It is shown that recently discovered haemodynamic waves can form shocklike fronts when driven by stimuli that excite the cortex in a patch that moves faster than the haemodynamic wave velocity. If stimuli are chosen in order to induce shock-like behaviour, the resulting blood oxygen level-dependent (BOLD) response is enhanced, thereby improving the signal to noise ratio of measurements made with functional magnetic resonance imaging. A spatiotemporal haemodynamic model is extended to calculate the BOLD response and determine the main properties of waves induced by moving stimuli. From this, the optimal conditions for stimulating shock-like responses are determined, and ways of inducing these responses in experiments are demonstrated in a pilot study.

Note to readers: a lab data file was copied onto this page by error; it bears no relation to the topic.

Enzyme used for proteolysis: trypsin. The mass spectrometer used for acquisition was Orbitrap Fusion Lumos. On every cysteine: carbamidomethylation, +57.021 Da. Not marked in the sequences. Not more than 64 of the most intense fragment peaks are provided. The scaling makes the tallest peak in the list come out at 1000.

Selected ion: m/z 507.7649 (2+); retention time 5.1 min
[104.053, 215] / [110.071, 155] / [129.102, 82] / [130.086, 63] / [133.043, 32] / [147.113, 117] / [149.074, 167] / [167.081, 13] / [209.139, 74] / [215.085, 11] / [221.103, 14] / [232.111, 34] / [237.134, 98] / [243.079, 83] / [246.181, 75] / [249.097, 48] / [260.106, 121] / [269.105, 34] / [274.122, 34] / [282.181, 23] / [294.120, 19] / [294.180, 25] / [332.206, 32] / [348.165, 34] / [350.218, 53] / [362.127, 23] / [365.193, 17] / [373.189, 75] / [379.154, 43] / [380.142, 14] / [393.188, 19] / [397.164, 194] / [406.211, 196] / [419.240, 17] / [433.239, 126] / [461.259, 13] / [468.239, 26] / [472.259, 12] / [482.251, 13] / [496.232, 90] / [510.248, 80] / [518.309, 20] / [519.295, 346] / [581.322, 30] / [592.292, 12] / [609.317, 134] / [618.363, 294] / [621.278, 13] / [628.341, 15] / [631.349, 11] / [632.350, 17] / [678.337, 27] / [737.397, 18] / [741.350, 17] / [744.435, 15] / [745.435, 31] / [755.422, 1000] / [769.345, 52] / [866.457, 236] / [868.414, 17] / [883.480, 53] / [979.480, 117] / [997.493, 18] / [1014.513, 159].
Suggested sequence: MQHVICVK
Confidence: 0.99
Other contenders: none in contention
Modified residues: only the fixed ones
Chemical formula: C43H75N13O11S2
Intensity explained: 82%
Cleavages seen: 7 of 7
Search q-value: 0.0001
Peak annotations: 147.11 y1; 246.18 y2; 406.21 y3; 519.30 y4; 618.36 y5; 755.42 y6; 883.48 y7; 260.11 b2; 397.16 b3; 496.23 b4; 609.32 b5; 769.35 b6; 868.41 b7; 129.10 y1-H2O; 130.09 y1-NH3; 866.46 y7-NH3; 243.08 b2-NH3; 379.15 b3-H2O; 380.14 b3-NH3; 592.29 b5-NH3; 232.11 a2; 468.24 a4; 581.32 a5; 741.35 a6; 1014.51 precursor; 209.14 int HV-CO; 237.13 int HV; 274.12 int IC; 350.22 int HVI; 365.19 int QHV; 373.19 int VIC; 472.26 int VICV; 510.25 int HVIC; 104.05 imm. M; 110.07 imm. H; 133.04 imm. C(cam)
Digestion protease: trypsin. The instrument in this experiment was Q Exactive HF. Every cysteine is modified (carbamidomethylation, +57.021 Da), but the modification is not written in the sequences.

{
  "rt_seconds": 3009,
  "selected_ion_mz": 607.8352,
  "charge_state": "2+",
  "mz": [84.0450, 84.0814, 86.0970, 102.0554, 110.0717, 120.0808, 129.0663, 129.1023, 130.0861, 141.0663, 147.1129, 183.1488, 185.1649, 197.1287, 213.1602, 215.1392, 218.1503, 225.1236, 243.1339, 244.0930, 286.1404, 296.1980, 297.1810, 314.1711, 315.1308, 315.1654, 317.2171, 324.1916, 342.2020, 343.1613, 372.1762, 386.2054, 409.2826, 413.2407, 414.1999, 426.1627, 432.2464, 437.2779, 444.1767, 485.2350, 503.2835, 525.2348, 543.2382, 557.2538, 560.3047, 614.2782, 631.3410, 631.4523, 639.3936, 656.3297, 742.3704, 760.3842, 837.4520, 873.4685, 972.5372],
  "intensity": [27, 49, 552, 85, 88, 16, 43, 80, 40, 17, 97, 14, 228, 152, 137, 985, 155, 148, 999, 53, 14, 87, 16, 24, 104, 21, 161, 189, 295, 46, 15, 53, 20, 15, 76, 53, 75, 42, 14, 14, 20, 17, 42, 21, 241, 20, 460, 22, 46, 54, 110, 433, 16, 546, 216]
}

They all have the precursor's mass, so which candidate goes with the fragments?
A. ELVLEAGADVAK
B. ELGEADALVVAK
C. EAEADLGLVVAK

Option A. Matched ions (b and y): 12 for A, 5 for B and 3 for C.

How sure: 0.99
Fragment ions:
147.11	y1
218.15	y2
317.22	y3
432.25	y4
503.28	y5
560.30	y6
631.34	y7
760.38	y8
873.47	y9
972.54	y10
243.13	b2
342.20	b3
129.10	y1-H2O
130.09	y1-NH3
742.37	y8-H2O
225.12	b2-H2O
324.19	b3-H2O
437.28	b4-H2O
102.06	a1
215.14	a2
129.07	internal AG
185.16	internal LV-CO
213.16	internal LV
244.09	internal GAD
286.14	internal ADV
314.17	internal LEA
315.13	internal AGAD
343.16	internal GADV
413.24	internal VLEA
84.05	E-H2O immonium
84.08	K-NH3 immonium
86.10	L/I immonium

- Blood oxygen level dependent (BOLD)
- Functional magnetic resonance imaging